Array maps are implemented in kernel/bpf/arraymap.c . All arrays restrict key size to 4 bytes (64 bits), and delete of values is not supported.

  • BPF_MAP_TYPE_ARRAY: Simple array. Key is the array index, and elements cannot be deleted.

  • BPF_MAP_TYPE_PERCPU_ARRAY: As above, but kernel programs implicitly write to a per-CPU allocated array which minimizes lock contention in BPF program context. When bpf_map_lookup_elem() is called, it retrieves NR_CPUS values. For example, if we are summing a stat across CPUs, we would do something like this:

                        long values[nr_cpus];
                                                ...

                        ret = bpf_map_lookup_elem(map_fd, &next_key, values);
                        if (ret) {
                                perror("Error looking up stat");
                                continue;
                        }

                        for (i = 0; i < nr_cpus; i++) {
                                sum += values[i];
                        }

Use of a per-cpu data structure is to be preferred in codepaths which are frequently executed, since we will likely be aggregating the results across CPUs in user-space much less frequently than writing updates.

  • BPF_MAP_TYPE_PROG_ARRAY: An array of BPF programs used as a jump table by bpf_tail_call(). See samples/bpf/sockex3_kern.c for an example.

  • BPF_MAP_TYPE_PERF_EVENT_ARRAY: Array map which is used by the kernel in bpf_perf_event_output() to associate tracing output with a specific key. User-space programs associate fds with each key, and can poll() those fds to receive notification that data has been traced. See "Perf Events" section below for more details.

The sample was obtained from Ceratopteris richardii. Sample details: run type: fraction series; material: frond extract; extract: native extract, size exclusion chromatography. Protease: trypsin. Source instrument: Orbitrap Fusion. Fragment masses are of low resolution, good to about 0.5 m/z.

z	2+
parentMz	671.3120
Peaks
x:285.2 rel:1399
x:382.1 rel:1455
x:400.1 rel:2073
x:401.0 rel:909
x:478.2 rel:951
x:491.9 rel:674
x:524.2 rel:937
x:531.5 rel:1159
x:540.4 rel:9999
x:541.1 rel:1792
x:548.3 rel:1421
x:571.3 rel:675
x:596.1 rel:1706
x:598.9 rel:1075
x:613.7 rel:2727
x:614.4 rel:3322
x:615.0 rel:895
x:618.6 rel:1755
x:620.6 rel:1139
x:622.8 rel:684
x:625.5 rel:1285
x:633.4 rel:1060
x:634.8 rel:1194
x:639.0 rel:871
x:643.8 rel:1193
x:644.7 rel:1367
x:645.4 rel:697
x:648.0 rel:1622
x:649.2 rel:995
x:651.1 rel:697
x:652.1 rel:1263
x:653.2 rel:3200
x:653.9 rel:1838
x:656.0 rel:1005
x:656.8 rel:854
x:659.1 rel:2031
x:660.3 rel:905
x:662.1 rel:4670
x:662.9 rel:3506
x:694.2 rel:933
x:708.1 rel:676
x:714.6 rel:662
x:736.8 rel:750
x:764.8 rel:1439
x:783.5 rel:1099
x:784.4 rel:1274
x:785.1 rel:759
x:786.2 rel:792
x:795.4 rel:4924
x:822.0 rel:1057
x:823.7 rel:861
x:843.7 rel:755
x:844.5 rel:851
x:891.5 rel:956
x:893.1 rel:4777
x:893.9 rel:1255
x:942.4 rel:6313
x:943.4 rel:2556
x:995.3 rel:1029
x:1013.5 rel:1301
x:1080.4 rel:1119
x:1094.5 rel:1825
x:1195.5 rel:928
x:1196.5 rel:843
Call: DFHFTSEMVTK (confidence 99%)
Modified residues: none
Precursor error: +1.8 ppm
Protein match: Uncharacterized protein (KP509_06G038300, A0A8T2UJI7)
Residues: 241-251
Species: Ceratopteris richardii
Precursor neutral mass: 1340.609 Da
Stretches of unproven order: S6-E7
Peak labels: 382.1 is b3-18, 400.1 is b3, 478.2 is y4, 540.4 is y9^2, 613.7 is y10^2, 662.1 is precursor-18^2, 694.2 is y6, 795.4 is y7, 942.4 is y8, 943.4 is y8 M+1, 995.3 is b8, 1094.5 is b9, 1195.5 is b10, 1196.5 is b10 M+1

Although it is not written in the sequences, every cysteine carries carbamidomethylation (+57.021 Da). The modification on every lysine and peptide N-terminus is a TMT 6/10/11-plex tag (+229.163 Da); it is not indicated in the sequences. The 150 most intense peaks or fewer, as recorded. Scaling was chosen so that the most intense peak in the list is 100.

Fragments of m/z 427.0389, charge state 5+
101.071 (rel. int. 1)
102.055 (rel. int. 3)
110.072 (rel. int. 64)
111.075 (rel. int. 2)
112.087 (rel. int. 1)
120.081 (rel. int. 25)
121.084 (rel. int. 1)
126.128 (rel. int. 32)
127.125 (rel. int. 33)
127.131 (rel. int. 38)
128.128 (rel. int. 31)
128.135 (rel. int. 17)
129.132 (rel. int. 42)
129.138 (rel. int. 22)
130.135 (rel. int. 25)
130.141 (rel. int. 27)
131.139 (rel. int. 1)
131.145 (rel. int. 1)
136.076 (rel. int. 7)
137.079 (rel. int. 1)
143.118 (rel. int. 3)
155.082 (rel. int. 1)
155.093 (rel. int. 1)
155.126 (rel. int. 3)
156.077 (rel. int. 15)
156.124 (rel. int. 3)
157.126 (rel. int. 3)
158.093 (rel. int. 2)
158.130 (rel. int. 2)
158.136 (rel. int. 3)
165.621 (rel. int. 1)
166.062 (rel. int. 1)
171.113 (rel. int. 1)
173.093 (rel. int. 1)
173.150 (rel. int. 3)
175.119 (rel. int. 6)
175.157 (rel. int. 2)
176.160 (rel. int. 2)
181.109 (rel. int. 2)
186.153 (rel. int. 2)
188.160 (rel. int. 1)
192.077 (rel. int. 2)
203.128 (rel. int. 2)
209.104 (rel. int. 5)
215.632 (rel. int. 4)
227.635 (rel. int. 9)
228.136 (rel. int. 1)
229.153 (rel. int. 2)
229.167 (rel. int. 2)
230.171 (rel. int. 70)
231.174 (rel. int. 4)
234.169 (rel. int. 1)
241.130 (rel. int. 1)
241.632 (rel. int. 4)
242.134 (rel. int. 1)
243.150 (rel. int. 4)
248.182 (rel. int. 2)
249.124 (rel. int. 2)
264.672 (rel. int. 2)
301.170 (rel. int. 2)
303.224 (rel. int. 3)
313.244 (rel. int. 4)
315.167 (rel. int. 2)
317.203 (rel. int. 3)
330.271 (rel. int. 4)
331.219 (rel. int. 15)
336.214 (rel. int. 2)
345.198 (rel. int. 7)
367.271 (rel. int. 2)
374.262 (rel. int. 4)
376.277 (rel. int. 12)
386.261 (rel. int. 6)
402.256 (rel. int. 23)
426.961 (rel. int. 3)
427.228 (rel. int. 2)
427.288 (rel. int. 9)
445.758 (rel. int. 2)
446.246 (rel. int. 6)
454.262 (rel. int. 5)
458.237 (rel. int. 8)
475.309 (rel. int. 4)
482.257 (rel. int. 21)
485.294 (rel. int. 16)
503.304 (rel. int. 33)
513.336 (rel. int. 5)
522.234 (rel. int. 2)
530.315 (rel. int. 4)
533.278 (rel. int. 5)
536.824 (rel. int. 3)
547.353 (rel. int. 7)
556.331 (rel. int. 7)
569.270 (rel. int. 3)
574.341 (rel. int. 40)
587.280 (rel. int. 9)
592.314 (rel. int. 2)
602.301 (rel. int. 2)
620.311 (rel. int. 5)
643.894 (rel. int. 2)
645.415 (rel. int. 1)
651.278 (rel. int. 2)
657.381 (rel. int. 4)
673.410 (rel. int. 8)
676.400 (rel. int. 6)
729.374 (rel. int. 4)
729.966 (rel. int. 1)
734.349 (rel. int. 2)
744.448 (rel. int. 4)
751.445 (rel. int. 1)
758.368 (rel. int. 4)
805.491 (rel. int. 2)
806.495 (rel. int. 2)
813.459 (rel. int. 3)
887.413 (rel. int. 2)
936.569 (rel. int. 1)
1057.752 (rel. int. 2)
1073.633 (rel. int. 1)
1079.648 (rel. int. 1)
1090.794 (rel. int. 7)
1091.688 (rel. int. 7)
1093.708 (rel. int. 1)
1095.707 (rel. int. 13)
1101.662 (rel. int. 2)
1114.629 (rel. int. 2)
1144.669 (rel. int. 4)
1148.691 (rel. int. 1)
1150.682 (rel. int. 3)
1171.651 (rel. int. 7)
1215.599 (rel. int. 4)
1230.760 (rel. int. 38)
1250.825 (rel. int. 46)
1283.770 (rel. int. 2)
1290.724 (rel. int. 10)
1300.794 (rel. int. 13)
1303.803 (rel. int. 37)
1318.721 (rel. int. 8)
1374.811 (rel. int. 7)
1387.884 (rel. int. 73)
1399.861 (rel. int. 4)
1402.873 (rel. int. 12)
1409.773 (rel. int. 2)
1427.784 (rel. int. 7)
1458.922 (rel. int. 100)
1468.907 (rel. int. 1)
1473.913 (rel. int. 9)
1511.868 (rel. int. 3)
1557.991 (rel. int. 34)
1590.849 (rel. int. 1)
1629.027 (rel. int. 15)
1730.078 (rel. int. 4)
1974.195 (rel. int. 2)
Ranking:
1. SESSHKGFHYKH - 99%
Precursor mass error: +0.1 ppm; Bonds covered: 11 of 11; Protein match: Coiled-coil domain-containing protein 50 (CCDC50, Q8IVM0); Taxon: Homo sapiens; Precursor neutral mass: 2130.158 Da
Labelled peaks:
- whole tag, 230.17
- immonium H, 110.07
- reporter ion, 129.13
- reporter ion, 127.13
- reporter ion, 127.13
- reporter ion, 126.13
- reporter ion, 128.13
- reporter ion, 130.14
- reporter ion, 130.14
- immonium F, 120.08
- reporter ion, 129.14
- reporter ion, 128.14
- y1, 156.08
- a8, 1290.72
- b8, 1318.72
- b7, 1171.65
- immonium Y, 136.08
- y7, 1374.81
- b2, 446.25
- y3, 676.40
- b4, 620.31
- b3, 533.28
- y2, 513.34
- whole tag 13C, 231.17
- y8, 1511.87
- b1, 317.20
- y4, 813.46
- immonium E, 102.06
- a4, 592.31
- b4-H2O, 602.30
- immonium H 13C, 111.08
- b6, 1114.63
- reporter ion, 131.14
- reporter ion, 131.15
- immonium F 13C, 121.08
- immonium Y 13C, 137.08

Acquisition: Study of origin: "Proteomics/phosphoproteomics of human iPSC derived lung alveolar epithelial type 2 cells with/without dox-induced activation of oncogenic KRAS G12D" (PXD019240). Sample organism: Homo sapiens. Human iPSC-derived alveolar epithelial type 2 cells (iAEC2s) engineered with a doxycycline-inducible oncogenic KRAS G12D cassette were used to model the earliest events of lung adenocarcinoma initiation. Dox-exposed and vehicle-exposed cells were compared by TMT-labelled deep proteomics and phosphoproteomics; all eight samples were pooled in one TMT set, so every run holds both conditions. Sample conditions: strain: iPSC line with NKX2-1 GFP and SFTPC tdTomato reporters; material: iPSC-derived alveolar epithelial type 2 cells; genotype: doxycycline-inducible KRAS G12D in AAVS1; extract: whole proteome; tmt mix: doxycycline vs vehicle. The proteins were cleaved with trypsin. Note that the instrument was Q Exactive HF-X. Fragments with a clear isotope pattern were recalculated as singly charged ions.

• BPF_MAP_TYPE_CGROUP_ARRAY: Array map used to store cgroup fds in user-space for later use in BPF programs which call bpf_skb_under_cgroup() to check if skb is associated with the cgroup in the cgroup array at the specified index.

BPF_MAP_TYPE_ARRAY_OF_MAPS: Allows map-in-map definition where the values are the fds for the inner maps. Only two levels of map are supported, i.e. a map containing maps, not a map containing maps containing maps. BPF_MAP_TYPE_PROG_ARRAY does not support map-in-map functionality as it would make tail call verification harder. See https://www.mail-archive.com/netdev@vger.kernel.org/msg159387.html. for more.

Hash Maps

Hash maps are implemented in kernel/bpf/hashmap.c . Hash keys do not appear to be limited in size but must be > 0 for obvious reasons. Hash lookup matches the key to the appropriate value via a hashing function rather than an indexed lookup. Unlike the array case, values can be deleted from a hashmap. Hash maps are ideal when using a value such as an IP address for storage/retrieval.